Blessed with The Gift of the Gab

                                      Sally McEllistrim talks to Dublin footballer,

Ger Brennan about the influence of faith in his life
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Open confession

Ger is mindful of the culture of ‘open confession’ that we live in, where even the most boring detail of people’s lives is open season, and is not on Facebook. “No, I prefer to keep myself to myself,” he says.

No hermit though, the All Ireland winner says he loves his few pints, the craic, his girlfriend and his football.

“I think of the GAA as another family and I’ve had great conversations on faith and the Church with other lads on team buses and hotel rooms.” He says he has never been made to feel ‘uncool’ as a result of his self-professed deep faith, “and to be honest I’d have no problem saying to anybody, well what do you stand for?”

“I’m happy in my faith and my God, happy with my beliefs, and to each his own. I’ll always defend my faith and I believe in the motto of ‘live and let live’. For me, faith is where it’s at. I endeavour to pray everyday and I find so much peace in the stillness. I believe I have been blessed with faith and it is a gift that I am very grateful for,” Ger says.

With a Master’s in Pastoral Theology, Ger is actively involved in youth ministry at St Kevin’s College in Ballygall, where he has started his third year as a teacher and school chaplain.

“We have great craic, the students and myself. I love their questions, their curiosity and the old bit of slagging too. I think the way students are taught and engaged with has a lasting impact on them and on their lives, so I try and do the best I can with them,” he says.

A former pupil of Belvedere College SJ, he has nothing but praise for the teachers who were his constant companions for many years.


“The Jesuits are great lads, they allow a guy be himself and explore his faith. They are always open for discussion and this is great. Look at Pope Francis, he’s a Jesuit and he practises what he preaches!

“To me, Pope Francis is showing great leadership and he is like a beacon of hope, light and charity. I really loved how he eschewed the papal palace and opted to live in more humble surroundings. He is faith and mission in action.”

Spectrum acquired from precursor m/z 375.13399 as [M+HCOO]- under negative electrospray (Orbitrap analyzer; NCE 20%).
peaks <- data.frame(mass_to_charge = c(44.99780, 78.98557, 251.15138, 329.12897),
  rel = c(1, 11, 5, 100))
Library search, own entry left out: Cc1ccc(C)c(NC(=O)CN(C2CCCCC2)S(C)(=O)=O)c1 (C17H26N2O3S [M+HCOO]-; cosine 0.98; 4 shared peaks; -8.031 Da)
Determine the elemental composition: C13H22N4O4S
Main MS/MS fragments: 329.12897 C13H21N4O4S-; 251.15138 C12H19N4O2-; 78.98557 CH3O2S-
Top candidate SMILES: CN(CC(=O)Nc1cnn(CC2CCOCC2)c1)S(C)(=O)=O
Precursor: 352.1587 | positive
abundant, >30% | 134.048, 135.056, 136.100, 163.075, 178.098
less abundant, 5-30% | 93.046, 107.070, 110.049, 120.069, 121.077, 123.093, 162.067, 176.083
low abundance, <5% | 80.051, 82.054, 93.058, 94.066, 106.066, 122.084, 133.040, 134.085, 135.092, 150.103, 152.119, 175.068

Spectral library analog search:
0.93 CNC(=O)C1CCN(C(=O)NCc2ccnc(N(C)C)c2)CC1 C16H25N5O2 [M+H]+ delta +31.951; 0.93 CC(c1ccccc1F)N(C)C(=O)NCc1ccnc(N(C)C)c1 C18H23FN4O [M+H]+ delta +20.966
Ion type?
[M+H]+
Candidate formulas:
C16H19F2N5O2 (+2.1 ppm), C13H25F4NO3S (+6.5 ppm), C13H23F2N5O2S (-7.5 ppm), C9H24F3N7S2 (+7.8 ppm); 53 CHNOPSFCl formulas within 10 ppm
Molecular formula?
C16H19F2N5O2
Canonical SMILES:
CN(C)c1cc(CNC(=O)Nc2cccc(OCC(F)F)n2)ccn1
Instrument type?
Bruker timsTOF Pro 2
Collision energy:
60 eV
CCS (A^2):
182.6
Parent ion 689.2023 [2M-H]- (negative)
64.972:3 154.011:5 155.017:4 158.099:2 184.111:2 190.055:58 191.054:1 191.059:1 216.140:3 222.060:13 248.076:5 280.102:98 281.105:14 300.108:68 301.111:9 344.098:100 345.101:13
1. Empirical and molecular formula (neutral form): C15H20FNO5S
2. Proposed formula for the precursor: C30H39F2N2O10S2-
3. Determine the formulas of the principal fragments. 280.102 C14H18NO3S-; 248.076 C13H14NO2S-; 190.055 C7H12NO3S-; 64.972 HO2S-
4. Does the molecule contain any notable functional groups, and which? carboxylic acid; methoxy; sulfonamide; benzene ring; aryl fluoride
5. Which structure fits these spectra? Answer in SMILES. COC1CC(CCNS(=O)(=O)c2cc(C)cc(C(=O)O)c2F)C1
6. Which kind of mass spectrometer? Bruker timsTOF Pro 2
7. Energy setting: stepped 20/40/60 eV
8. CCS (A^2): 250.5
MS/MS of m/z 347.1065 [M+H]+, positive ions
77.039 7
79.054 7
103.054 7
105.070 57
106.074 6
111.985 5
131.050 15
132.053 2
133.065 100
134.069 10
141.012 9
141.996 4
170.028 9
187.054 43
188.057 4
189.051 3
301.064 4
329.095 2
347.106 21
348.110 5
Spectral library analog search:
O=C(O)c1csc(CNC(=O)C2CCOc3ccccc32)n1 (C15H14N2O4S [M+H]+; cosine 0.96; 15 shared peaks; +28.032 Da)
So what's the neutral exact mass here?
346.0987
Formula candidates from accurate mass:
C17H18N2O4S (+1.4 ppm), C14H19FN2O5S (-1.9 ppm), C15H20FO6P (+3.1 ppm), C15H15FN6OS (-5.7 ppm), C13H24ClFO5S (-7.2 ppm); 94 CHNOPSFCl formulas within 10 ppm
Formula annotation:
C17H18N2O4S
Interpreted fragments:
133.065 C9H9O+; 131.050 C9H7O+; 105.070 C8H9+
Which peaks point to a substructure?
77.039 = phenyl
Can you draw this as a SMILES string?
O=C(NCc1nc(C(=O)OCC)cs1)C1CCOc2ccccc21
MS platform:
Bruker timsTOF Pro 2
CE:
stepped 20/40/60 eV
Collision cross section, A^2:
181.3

Mission work was something Ger took an interest in when he was asked to go to Colombia some years ago.

“It was an unbelievable experience. I was teaching English in a very impoverished neighbourhood and we did work in one of the many orphanages too. There really was massive poverty but do you know what, so much love and happiness too. It made me feel so grateful and not, I hope, in an empty platitudinal way, but grateful that I can give myself a good kick when I need to get over myself!

“I was amazed by the people I met there, both the locals and the missionaries who went out to work with them. The dedication and commitment was simply staggering and it gave me great hope in humanity. People like this deserve respect, as they give respect and they give people hope for a better future. To me that is what it’s all about,” he says.


Ger has thrown his weight behind this year’s Mission Month of October, saying it “is a great opportunity for all of us to take stock and think of others far less fortunate than we are”.

“Mission Sunday is October 20 and I would urge people to give a bit as it goes a long way. Money sent by World Missions Ireland stretches like elastic and means so much. The projects that benefit are so deserving.

“They go across the whole spectrum, from healthcare to education, the whole lot,” Ger says.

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